Fraudsters are hacking Zoom and Team meetings to eavesdrop on sensitive commercial information and scam employees
Cybercriminals are infiltrating Teams and Zoom meetings and asking unsuspecting employees for money.
The Federal Bureau of Investigation (FBI) in the U.S. said the trend towards remote and hybrid working has enable hackers to find new ways to scam employees. It warns companies to be aware of how criminals are using virtual meeting platforms to instruct victims to send funds to fraudulent accounts.
The offenders use a scam known as a Business Email Compromise (BEC) to hack, for example, the email address of a finance director or CEO.
An employee is asked via email to participate in a virtual meeting where the criminal inserts a fake picture of a senior executive. There is no audio, or they claim their audio is not working correctly. The manager than instructs the employee to transfer funds using the virtual meeting chat or via a follow-up fake email message.
Hackers are also using other social engineering cyberattacks such as phishing emails to steal login details for Microsoft 365 which includes Teams as part of the software package.
The FBI says hundreds of thousands of dollars have been sent to criminals using this kind of scam which has become popular since 2020 because more people are working from home.
Hacking virtual meetings is also a way to circulate malware into a company system.
Zach Fleming, principal architect at cyber specialists Integrity360, said organisations should ensure their employees can recognise signs of social engineering attacks and implement checks prior to initiating fund transfers.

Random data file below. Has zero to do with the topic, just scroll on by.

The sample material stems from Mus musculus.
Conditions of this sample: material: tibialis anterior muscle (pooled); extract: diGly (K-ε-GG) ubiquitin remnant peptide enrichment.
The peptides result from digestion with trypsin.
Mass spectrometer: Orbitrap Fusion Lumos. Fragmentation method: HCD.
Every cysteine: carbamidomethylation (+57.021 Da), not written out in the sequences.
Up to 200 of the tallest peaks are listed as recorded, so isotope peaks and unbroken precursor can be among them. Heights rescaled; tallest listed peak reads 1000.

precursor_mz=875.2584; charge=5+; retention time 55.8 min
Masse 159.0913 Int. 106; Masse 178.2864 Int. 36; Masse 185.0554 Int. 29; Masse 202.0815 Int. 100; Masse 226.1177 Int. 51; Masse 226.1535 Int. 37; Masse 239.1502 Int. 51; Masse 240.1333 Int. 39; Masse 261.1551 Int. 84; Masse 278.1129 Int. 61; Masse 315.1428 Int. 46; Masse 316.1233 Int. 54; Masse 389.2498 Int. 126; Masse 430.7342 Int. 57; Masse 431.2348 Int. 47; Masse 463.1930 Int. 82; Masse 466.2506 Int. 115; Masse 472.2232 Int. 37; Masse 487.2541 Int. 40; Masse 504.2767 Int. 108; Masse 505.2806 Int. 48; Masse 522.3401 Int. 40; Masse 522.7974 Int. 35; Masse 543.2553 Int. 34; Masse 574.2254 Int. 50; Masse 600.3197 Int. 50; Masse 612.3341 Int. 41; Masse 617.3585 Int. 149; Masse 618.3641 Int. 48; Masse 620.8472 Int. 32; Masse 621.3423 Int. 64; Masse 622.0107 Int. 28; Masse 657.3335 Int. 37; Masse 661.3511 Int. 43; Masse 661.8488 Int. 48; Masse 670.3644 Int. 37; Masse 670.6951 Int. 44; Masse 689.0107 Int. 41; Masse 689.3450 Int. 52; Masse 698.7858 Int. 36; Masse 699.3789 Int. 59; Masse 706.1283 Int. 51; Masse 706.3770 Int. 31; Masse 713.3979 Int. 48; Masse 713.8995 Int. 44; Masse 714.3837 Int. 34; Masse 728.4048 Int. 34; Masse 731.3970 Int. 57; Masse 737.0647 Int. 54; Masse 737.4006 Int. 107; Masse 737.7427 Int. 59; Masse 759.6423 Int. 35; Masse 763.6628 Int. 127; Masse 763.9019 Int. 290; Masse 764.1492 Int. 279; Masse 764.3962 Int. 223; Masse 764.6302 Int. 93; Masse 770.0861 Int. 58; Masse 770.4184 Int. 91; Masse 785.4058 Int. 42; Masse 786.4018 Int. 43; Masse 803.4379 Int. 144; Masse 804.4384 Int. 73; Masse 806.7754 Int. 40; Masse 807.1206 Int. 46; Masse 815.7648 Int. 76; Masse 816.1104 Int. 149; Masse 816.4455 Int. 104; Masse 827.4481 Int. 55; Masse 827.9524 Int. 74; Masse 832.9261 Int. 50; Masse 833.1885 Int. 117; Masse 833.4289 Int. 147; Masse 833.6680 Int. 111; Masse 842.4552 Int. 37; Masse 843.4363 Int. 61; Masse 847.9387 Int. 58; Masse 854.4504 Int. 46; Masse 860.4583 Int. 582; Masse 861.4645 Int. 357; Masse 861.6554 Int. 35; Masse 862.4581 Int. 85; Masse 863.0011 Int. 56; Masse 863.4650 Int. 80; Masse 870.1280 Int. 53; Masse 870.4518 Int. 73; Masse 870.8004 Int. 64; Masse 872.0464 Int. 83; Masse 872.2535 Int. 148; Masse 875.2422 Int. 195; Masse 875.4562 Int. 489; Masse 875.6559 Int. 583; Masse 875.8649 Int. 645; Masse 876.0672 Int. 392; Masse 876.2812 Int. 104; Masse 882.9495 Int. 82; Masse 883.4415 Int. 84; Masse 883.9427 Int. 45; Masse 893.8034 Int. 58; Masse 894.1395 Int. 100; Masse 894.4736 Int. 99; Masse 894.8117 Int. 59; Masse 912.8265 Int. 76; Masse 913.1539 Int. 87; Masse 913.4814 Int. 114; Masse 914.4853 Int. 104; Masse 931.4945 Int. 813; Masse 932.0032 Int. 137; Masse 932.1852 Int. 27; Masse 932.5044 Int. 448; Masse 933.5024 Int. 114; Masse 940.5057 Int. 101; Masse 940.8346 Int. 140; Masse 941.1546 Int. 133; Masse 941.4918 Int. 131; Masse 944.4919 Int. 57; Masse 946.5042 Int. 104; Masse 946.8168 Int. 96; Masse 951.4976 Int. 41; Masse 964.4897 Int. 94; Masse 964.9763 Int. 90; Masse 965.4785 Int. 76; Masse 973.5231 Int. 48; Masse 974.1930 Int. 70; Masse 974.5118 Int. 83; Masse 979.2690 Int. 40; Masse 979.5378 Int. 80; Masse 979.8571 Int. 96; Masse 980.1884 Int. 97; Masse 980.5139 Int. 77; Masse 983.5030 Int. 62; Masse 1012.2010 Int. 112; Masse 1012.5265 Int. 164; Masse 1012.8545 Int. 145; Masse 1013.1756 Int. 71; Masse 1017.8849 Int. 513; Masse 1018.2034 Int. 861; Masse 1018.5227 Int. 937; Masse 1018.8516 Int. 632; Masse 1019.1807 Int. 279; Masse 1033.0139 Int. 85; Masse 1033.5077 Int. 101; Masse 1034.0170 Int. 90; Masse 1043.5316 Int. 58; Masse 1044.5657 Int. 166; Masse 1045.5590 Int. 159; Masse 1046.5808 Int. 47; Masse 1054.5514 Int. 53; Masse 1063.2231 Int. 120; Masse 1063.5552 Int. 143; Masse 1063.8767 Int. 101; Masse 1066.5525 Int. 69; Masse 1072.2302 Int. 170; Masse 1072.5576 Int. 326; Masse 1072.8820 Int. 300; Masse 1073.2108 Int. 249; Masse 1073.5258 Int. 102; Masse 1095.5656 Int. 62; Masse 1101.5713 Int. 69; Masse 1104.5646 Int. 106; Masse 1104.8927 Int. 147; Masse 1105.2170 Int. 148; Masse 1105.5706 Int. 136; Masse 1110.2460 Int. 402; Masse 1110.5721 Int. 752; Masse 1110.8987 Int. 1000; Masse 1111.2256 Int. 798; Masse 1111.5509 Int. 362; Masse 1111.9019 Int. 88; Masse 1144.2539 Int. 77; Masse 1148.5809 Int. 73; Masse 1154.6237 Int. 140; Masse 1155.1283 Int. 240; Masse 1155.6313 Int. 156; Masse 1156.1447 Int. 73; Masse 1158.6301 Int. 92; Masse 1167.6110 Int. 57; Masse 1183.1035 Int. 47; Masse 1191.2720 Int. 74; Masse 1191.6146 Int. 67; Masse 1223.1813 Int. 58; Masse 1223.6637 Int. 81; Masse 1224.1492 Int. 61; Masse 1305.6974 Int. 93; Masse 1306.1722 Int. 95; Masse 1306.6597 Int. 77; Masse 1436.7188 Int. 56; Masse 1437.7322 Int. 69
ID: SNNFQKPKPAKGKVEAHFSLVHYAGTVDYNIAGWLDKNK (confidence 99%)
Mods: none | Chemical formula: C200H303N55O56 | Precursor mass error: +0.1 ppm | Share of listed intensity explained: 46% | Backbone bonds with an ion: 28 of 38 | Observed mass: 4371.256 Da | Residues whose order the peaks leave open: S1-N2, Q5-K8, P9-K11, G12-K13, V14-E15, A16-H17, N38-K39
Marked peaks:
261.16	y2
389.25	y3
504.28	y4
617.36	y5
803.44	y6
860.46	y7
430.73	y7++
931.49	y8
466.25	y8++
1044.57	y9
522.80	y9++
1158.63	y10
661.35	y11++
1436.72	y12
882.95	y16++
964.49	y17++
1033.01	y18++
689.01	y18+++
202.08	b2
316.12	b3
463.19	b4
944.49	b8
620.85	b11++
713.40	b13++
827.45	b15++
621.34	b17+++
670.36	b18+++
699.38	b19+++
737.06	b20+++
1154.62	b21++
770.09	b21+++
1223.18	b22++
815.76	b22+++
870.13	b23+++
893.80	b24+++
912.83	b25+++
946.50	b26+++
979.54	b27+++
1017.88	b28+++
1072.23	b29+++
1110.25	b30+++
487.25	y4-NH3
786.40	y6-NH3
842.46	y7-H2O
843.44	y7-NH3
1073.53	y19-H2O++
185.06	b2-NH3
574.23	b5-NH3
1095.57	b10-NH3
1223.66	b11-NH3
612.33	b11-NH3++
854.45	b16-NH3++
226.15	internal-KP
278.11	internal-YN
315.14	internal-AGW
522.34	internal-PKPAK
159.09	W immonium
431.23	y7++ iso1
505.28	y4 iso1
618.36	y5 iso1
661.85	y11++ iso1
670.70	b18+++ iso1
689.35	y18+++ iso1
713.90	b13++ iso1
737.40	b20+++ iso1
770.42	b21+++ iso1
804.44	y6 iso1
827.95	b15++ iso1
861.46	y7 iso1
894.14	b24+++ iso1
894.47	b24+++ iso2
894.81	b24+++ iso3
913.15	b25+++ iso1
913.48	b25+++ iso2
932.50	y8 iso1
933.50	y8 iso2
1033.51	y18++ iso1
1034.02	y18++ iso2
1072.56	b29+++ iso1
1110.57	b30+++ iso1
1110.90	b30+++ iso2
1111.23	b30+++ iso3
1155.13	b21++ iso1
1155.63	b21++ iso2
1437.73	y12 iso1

He said criminals are also hacking Teams and Zoom meetings to listen to private business conversations.
“With people working at home it has become easier for criminals to hack meeting invites and dial into confidential conversations,” he said. “The risk to a business could be high if, for example, it was the finance team talking about sensitive commercial information. If a meeting has many people online at once and people have their cameras off and are on mute, it can be even easier for a criminal to join.”
Fleming’s advice for businesses includes ensuring only the host can admit people to the meeting. He said it is also advisable to have a waiting room to check who is trying to join the meeting, to keep the meeting ID as private as possible and to not sharing it on too many platforms such as Yammer or Slack.
“Our clients are surprised when we tell them people are hacking Teams meetings and using benign technologies to their advantage,” he said. “It all started at the beginning of the pandemic with students entering online classes to disrupt the teaching. Criminals soon realised the opportunities.”
Charles Brook is a threat intelligence researcher at email security company Tessian and he said there had been an increase in email scams in recent months.
He urged businesses can protect themselves and their employees by raising awareness of the scams that are happening and helping workers to understand how they could become a victim.
“There are security solutions that can alert employees of the potential threats when emails land in their inbox,” he said. “Remind staff to think twice before clicking on a link or downloading an attachment in an email that is requesting money. Check the source and the email header to confirm the originator is legitimate. If employees do receive something unusual, create an easy process for them to share the threat with their security department.”